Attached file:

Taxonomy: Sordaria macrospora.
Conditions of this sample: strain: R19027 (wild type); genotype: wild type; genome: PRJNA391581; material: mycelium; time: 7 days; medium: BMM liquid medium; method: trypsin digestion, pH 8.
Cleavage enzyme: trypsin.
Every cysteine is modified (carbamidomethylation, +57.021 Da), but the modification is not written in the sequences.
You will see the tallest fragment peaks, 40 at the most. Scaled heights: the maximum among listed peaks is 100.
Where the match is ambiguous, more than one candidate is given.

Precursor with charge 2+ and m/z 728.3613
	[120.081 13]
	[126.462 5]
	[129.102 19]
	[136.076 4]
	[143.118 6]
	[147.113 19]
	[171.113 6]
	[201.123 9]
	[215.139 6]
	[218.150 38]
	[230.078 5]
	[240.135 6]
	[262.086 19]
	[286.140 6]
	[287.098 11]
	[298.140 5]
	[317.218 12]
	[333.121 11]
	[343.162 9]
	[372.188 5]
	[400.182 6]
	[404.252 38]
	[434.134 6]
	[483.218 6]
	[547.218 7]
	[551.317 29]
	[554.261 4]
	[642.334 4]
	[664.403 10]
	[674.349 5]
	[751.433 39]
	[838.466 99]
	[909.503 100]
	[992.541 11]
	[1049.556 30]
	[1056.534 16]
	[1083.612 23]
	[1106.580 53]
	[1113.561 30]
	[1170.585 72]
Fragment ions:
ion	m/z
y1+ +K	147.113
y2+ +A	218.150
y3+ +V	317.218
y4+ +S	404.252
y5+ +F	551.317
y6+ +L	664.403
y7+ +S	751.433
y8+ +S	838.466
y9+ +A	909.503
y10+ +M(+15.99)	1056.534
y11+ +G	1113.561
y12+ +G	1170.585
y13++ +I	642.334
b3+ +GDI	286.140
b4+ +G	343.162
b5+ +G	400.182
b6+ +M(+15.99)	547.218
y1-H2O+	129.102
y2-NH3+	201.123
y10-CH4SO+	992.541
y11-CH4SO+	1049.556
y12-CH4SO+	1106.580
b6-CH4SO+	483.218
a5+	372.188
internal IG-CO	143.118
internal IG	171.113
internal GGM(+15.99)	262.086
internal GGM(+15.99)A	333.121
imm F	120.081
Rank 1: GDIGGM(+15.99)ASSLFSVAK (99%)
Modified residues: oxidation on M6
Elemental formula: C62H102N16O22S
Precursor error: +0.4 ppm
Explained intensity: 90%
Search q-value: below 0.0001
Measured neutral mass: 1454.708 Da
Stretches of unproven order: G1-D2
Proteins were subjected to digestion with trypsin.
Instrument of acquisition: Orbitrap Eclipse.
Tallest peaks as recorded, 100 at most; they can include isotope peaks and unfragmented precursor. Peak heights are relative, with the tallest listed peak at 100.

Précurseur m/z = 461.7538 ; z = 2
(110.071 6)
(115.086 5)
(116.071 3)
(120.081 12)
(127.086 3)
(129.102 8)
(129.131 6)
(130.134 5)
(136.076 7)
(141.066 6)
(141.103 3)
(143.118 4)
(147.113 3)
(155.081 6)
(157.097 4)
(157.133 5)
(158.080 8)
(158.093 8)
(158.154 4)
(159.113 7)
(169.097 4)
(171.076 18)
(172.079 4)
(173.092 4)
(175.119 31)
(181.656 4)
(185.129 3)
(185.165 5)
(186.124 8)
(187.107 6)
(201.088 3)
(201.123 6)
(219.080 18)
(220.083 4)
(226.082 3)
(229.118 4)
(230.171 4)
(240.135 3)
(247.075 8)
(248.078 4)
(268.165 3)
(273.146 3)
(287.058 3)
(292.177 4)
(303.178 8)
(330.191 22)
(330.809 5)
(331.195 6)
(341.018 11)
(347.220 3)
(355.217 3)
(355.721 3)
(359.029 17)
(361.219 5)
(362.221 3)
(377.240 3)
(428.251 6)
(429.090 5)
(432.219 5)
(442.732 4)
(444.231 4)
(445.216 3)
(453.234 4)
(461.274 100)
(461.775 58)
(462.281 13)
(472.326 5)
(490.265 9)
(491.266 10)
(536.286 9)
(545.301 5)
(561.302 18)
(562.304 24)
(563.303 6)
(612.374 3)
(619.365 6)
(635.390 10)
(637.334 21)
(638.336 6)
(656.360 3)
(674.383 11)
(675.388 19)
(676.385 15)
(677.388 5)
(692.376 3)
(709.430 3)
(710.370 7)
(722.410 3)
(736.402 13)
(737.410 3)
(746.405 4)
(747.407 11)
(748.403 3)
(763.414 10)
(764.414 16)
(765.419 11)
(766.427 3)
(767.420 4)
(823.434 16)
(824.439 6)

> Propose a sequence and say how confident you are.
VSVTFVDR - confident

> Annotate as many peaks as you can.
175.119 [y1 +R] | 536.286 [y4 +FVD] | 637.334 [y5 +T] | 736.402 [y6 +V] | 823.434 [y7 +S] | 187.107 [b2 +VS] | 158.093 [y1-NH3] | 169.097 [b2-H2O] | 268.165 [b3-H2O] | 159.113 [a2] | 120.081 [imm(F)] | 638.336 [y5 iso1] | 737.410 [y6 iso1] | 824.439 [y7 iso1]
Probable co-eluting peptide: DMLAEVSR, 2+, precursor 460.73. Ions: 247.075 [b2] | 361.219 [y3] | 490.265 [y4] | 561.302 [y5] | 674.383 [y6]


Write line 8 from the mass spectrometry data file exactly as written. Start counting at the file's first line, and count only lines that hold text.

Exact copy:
	[120.081 13]